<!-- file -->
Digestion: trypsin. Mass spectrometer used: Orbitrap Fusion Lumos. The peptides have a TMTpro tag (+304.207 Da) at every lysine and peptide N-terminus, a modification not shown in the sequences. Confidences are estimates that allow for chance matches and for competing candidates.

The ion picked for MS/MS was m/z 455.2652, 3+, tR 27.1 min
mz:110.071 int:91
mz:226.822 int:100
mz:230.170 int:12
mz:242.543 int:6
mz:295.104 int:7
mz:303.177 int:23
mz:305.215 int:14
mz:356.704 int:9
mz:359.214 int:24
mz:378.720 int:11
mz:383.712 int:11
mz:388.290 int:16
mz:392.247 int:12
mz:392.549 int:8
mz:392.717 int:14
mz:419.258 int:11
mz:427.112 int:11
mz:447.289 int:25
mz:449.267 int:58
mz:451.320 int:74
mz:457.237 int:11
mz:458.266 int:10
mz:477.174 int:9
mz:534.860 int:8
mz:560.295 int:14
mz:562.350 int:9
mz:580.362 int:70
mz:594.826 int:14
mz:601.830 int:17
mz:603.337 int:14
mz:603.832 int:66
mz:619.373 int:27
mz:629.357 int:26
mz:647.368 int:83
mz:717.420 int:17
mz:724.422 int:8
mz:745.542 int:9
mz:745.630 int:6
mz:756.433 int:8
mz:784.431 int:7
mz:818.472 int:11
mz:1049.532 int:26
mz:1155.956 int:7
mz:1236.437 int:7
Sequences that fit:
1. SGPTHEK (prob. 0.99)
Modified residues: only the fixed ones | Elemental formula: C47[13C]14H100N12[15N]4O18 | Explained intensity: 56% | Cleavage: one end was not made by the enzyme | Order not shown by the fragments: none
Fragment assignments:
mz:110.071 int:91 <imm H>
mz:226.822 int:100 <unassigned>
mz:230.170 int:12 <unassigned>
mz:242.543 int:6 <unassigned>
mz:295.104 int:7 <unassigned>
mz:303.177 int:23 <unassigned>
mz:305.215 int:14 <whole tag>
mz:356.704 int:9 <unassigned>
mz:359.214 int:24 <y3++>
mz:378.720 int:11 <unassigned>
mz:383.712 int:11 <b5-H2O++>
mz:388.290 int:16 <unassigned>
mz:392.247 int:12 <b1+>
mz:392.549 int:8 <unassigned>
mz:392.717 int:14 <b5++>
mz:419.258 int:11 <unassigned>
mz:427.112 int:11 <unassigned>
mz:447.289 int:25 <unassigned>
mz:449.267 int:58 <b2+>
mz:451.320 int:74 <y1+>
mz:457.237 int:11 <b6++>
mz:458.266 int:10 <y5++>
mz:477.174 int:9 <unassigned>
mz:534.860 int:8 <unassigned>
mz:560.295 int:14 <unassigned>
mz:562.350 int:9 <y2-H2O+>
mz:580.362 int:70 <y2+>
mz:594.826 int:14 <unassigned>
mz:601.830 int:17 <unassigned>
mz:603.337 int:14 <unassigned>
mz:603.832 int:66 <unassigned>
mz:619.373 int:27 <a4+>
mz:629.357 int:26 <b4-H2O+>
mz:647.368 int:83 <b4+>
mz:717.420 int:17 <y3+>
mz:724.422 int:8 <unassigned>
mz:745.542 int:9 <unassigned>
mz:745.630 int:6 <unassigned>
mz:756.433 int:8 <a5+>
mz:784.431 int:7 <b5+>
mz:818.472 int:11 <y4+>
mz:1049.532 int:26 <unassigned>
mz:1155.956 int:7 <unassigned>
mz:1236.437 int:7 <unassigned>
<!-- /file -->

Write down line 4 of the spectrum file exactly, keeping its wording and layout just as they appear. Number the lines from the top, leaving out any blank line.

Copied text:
mz:226.822 int:100